March 10, 2015
Exploring Nanya, and a Hands-On Pottery Lesson

The kids were fully engaged and positive again today. We walked through a farmer’s market first thing this morning to see how most people in China shop for daily groceries. Then we headed to Nanya, where we participated in flower arranging, coiled paper art, calligraphy and break dancing - all before lunch. Our students ended the visit to Nanya conversing with kids at the English Corner near the beautiful campus lake. We spent the afternoon at Tongguan Yao, an ancient Tang-era pottery kiln and production center. We visited the museum, which, like the Terra Cotta Warriors, is built over an archeological site. Then we made some clay pots at a nearby workshop before heading home to spend the evening with our host families. Tomorrow’s adventures: Yiya (another Yali-affiliated school), Yuelu Academy, Orange Island, and a closing banquet.

March 9, 2015
Gladly Will I Learn, and Gladly Dunk

As I write, the students are playing a hard-fought basketball game in the Yali gymnasium. Yali is leading 12 to 8 at the end of the first quarter, but we seem to be making a comeback with a coast-to-coast basket by Emily. The students have stepped up in so many ways today, from their enthusiastic response to the first night of their homestays, to the assembly performance without any stage rehearsal, to their interviews with elderly people at the local community center, to their interactions with Yali students. We divided into three groups for activities in English classes this afternoon, and the group I accompanied played a game that put our kids up front and on the spot. Before 60 or so Yali students, Jack recited a poem in the local Changsha dialect, Liza and Tess sang a popular song, and Dylan, Zach and Will sampled a local favorite: stinky tofu. They are definitely stretching beyond their comfort zones and loving it. At lunch, Jared reported that our time at Yali has been all he had ever hoped for, and more. After the basketball game, the students will head home with their hosts. Rumor has it that the group may meet up for karaoke or some shopping at the mall.  We’ll see. Tomorrow’s adventures: Visiting Nanya, another Yali school; traveling to Tongguan, the Tang Dynasty Kiln; spending another night with the host families.

P.S.  Final Score: Yali 32, Foote 31

March 8, 2015
Arrival at Yali

This is just a quick note to say that all of the students are safe and sound in the good hands of their host families. My own host, Hannah, our guest teacher from 2013, has given me leave to write a sentence or two before what I expect will be a very late evening. A sentence or two: Even though they got very little sleep last night (we had breakfast at 5 a.m.) and spent a full day interacting with students from Yiya (one of the Yali-affiliated schools) in the Shaoshan (the birthplace of Mao Zedong, where Dylan delivered a rousing speech), as soon as they saw their epals our students had a burst of energy and headed home with their hosts in high spirits. Tomorrow’s adventure: Spending the day at YALI!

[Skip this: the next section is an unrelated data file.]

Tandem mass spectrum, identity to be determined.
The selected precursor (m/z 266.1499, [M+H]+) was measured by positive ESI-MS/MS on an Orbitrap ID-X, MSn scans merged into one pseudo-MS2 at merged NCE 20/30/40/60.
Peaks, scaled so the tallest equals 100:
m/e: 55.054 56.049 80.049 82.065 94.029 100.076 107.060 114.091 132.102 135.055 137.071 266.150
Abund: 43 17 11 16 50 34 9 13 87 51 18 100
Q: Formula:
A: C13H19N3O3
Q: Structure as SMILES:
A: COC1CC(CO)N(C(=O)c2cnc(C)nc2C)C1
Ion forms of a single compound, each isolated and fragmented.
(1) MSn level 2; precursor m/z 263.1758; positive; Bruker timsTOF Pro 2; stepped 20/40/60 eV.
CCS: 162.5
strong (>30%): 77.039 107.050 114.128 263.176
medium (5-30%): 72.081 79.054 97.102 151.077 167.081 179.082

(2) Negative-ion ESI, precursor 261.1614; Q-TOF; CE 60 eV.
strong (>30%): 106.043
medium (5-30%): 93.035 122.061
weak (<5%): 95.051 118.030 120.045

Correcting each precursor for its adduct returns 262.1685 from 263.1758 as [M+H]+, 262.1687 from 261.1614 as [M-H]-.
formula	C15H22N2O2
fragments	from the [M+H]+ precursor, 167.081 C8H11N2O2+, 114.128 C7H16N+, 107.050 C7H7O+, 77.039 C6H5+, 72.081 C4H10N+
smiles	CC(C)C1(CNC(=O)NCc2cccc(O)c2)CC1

March 7, 2015
Exploring Ancient History - and an Ancient City - by Bicycle

If you travel toward the center of Xi’an, a city of 8.2 million, from any of the four main gates in the Ancient City Wall, you will reach Bell Tower Square. It looks like China, but it feels and sounds like Times Square. This morning, we walked a short couple of blocks away to the Great Mosque, and the sounds of traffic were replaced by the songs of birds. Anli gave a thorough presentation about Islam in China and about a particular Chinese Muslim, Zheng He, China’s most famous explorer. Then the group spent a peaceful half hour wandering through the courtyards and sketching.

After lunch, Jack drew the largest tourist crowd yet as he recounted Xuanzang’s 16-year journey to India to collect original Buddhist texts and introduced the group to the architectural features of pagodas. Then group climbed the Great Goose Pagoda, which was built as a place to store and translate the sutras Xuanzang brought back. It turns out that this is the only intact Tang-era building in Xi’an.

Biking nine miles around the Ancient City Wall was the highlight of the day for most of us. Vincent wins The Multitasking Award for sketching during the bike ride. Don’t worry—he was on the back seat of a tandem. After the ride Zach gave a detailed presentation about the structure of the wall and its role in ancient China.

Weifang went all out for our last supper with her, arranging the best private room with the best view at Xi’an’s best Muslim restaurant. We devoured the local delicacies, including yangrou paomo (a lamb stew that was also served in beef and vegetable varieties), and each shared our best memory from the first half of the trip.